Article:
By Sally Absher

After attending the July 2 BOE meeting during which Dr. McIntyre’s appeal of KCS teacher Richard Suttles’ tenure reinstatement was unanimously rejected by the Board, Commissioner Tony Norman placed a discussion item on the Agenda for the July 28 County Commission meeting.

Norman said “This saga began three years ago…this has been a colossal waste of time and money.” (See also Mike Steely’s article in this week’s Focus)

Norman told the Commission, “I wanted you to hear this. And I want the superintendent and BOE to account for all the direct and indirect costs of this effort over the past three years.”

According to a memo from Norman addressed to Dr. McIntyre, the minimal direct costs would include “all attorney’s fees and expenses charged by Mr. Owings and Mr. Reams, the cost of Mr. Suttles’ classroom replacement, and his retroactive salary agreed on by the BOE.” Norman added during the meeting that the direct costs would also include the stenographer’s fee for over 700 pages of transcripts during the hearing.

Indirect costs include a “calculation of all staff time involved times their salaries and benefits.” Mr. Norman also asked for an estimate of the time the BOE has spent on Mr. Suttles’ case, and staff time and, given that the case may not be over, expenses since the rebuttal by the BOE at the July meeting.

Commissioners McKenzie and Briggs tried to suggest that the teacher appeal process worked. But if cost was the spark behind Norman’s wish to discuss the appeal process, it lit a fire in Commissioner Mike Brown.

Brown said the “process” was costing taxpayers millions of dollars in lawsuits and having to replace literally hundreds of highly qualified teachers who are leaving the system of their own accord.

While there are statutory requirements for teacher evaluations, Knox County has consistently had more requirements for the TEAM evaluation process than mandated by the state. In fact, many districts have requested waivers to devise their own evaluation process that meets the statutory requirements but gives teachers autonomy and flexibility.

This, Norman said, “creates a totally different environment which teachers experience in other systems. It is the climate, the culture that makes it so difficult in Knox County, in my opinion.”

In public forum, Lynn Schneider, overcome with emotion, said that leaving the teaching profession after 14 years was not an easy decision for her, adding, “It would have been a lot easier to jump through the hoops and play the games, and if I had to focus on myself, that is exactly what I would have done. But my focus is not on me, and I knew then as I know now that this path of so-called education reform is not about the children.”

She said she has been “extremely disheartened” by the attempt of several members of the board of education not only to dismiss, but to cast a negative light on the teachers and parents who have spoken out.

Mark Taylor, middle school science teacher, said Knox County’s teacher evaluation system is hurting students and putting teacher’s careers at risk.  “The real issue is what the evaluation system is doing to our children, cheating them out of a meaningful education, and turning them into someone else’s pawns.”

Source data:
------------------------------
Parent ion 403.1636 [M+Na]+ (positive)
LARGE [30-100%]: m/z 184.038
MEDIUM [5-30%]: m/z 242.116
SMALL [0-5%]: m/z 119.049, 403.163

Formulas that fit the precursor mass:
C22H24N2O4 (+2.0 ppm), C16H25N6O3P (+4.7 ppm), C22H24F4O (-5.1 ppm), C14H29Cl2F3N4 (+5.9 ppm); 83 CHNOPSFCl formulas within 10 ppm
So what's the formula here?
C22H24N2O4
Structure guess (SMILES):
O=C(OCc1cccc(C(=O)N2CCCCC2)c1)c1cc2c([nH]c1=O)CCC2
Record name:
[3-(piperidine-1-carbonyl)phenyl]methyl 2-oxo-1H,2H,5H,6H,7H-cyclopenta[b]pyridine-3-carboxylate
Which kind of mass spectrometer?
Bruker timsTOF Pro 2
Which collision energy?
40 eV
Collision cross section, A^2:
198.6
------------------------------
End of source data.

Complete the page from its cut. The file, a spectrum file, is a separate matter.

He said he has been told, ‘It is no longer about what is best for your students. When being observed, do what is best for your score, and not best for your student’s learning. Put yourself first.’  He said, “I won’t do that.”

Taylor gave many more examples of how the punitive evaluation system hurts kids, and added, “Other districts are making changes to the evaluation system, or using different evaluation systems altogether, yet Knox County plugs ahead with the same flawed system at our student’s expense.”

He thanked the Commission for the work they have done to protect free speech without retribution, adding, “I find it ironic that at the same time you are protecting that right, the KCS BOE is fighting to take it away. Please continue that fight, to keep the rights of all citizens to speak in KCS BOE meetings.”

Jennifer Nagel, the parent of a dyslexic child, voiced concerns with the lack of teacher training in dyslexia. She said, “Because the schools do not use the term dyslexia, it will not ever be a topic of discussion on one of the school boards agendas.”

She concluded, “I know you can’t do anything about dyslexia training but I am worried that my ability to take my needs to the school board is being threatened. They have said we have to go through the proper channels and document that before we can speak. There are no “proper channels for parents; this is a policy issue, and they set policy. Please protect my right to speak freely before the BOE as I have before you today.”

Commissioner Brown asked Nagel, “Have you asked to speak before the school board and been turned down?” She replied, “Not personally. This is a new policy that they are trying to enforce, so I have not been turned down as of yet.” Brown said, “If you do, and you are turned down, please contact us. Because that dog don’t hunt.”

Commissioner Dave Wright pointed out that two BOE members-elect were present at the meeting. He said, “We, individually, need to attend more BOE meetings.”

Commissioner Norman said “This is a welcome place for you to come and speak… I am looking forward to the change in the Board of Education. Please come and inform us more.”